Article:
Prior to Covid-19 Lockdown, former Tawa College and Wellington standout Ben Gold was living the dream at the NBA Global Academy in Canberra – the first Kiwi to be selected to the Academy that is based at the Australian Institute of Sport.
The NBA Global Academy serves as a global hub for top international prospects from around the world.
It employs a holistic, 360-degree approach to player development with focuses on education, leadership, character development and life skills.
The NBA Academies build on the league’s existing grassroots programming, including Basketball Without Borders (BWB) – the NBA and the International Basketball Federation’s (FIBA) global basketball development and community outreach program – that has seen more than 50 former campers make it to the NBA.
Through Basketball New Zealand, a trio of Kiwi players were invited to try out for the Academy in October. Gold was invited back for a second trial in November. That opportunity involved a two-week all-expenses-paid trip to Las Vegas.
He obviously made a strong impression as he was offered one of just over a dozen scholarships to the Academy.
“I’m the only player from New Zealand. Half the players are from Australia, but there are also a couple from China, another from Brazil, an Egyptian and two more players from Africa,” Ben Gold says.
The youngster headed to Canberra in February, forgoing his final year at Tawa College. He was enjoying the student-athlete lifestyle and facilities available in Canberra, living just 200 metres from the practice court was a dream come true.
“You are going against the best competition every day at practice. You are matched up against the best in your position in Australia and across the world.
“Also, as we are staying on the campus, being able to shoot whenever you want to and get in those extra reps is hugely beneficial.”
Not averse to putting in the hard yards on the practice court, Gold was putting up close to 3500 shots a week, on top of regular training sessions.
Ben’s father Rob has been delighted with the communication and care that has been forthcoming from the Academy.
“We’ve been really impressed with the support Ben has had at the Academy. They have his welfare and schooling at the front and then the basketball follows on from that.
“We would also like to acknowledge the support we have had from BBNZ in accommodating Ben’s needs,” Rob added.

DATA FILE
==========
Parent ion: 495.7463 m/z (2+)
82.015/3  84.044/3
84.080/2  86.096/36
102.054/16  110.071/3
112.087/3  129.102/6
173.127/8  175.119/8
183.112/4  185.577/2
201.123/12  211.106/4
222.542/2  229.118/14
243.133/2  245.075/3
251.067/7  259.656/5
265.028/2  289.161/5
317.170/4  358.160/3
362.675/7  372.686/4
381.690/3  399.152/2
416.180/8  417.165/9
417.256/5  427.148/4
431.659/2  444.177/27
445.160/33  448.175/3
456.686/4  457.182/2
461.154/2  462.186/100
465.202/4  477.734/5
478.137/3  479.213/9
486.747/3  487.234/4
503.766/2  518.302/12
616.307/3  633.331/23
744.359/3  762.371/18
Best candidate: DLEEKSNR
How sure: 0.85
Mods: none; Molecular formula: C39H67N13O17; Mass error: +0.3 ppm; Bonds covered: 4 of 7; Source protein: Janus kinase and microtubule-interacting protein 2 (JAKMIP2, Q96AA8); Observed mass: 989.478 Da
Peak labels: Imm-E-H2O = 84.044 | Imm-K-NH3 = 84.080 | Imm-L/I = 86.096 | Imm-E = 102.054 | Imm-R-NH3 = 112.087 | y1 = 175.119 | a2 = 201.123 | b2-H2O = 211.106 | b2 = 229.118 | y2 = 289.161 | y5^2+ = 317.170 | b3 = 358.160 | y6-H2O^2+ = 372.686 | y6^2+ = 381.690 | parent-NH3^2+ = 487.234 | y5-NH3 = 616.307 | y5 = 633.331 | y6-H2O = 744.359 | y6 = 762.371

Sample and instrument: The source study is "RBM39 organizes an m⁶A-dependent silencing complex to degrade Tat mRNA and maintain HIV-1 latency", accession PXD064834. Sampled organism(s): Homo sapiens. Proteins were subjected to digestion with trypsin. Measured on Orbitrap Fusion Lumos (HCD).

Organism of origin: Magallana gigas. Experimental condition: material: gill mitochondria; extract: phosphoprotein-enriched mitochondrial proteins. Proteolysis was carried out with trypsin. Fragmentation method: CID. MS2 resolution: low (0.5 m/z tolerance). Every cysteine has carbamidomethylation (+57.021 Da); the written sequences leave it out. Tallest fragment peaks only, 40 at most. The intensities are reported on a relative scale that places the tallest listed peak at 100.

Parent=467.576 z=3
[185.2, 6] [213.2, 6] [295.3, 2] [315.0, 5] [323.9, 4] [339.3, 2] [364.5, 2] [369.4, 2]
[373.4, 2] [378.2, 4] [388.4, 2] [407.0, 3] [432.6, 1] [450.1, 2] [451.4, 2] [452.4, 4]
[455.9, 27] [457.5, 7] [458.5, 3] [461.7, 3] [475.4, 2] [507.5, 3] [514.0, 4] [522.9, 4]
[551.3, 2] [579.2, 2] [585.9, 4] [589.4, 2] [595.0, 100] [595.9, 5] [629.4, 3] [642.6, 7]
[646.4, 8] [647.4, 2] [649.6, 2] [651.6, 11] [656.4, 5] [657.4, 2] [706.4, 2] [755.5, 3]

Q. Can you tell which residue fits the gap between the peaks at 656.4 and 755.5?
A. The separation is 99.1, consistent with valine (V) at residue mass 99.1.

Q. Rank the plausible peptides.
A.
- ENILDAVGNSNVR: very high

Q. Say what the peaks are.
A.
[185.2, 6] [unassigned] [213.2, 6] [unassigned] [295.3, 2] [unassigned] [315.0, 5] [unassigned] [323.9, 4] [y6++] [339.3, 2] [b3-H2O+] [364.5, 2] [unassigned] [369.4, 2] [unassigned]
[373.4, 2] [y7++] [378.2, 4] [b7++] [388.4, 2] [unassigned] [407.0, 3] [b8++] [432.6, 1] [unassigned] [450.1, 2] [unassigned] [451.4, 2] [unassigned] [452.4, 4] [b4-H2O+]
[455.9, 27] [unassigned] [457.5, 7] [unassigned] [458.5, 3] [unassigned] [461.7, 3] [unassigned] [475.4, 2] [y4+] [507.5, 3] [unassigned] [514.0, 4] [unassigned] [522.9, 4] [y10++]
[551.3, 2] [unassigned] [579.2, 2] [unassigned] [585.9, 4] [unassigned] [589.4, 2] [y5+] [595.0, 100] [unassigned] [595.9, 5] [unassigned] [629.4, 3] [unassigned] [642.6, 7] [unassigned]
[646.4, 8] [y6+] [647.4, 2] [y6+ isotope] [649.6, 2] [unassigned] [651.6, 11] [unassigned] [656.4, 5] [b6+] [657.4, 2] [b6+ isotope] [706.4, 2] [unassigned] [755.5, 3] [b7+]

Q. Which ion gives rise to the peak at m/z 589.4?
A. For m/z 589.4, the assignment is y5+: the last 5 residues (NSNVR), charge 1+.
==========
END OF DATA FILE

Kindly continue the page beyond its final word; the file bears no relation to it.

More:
Unfortunately, all the good work the various parties had put in ground to a halt in March as the Covid-19 pandemic brought sport around the world on hold.
Ben returned home to Porirua just before New Zealand closed its borders. He has since been studying online ahead of a projected return to Canberra for the beginning of term three in July.
In the meantime, Gold has been training with older brothers Thomas and Sam, who are handy players in their own right.
Thomas was training with the Wellington Saints before lockdown and Sam is in his final year at Tawa College playing for their premier team.
Ben also missed the opportunity to represent New Zealand on the international stage. He was named in the New Zealand team scheduled to play at the 2020 FIBA Under-16 Asia Championships in Lebanon in April, but that tournament was cancelled due to COVID-19.
Fortunately, he has had the opportunity to represent his country previously, as he played at the FIBA Under-15 Oceania Championships in Port Moresby in 2018. He was a prominent player at that competition and helped the team record an outstanding 59-57 win over Australia.
That same year, Ben helped Wellington claim the Under-17 Aon National Championship title, beating Auckland in the final, 95-90.
Wellington couldn’t repeat that success in 2019, finishing third, but Gold did have the consolation of being named to the Tournament Team.
One person who has followed Ben’s progress with interest is Basketball New Zealand High Performance Manager Leonard King.
“I have a high appreciation for guys that want to play their role, want to win and are willing to work to expand their role in the team and Ben Gold exemplifies all of those qualities,” King says.
King envisages a fine future for the 6’9 swingman.
“With his size, length and versatility, he could become one of New Zealand’s best two-way players.
“Ben is a ‘Grab and Go Guy’, get the rebound off the glass and start the break. He is also a quality shooter from beyond the three-point line.
“Ben’s greatest impact on the court is the intangible things that he consistently does; he is a great team-mate; a willing communicator and he has a strong desire to win.
“Ben comes from a super supportive family. His parents Sharon and Rob and have been great to work with and they have his best interest at heart,” King added.
Gold’s ambition is to play at the highest level possible.
“I definitely want to go to college in the States first and then, beyond that, play in the NBA or any professional basketball league overseas. I’d also love to play for the Tall Blacks in the future.”
As the sole Kiwi at the NBA Global Academy, he is the perfect ambassador for New Zealand, forging a path that others will be able to tread in the future.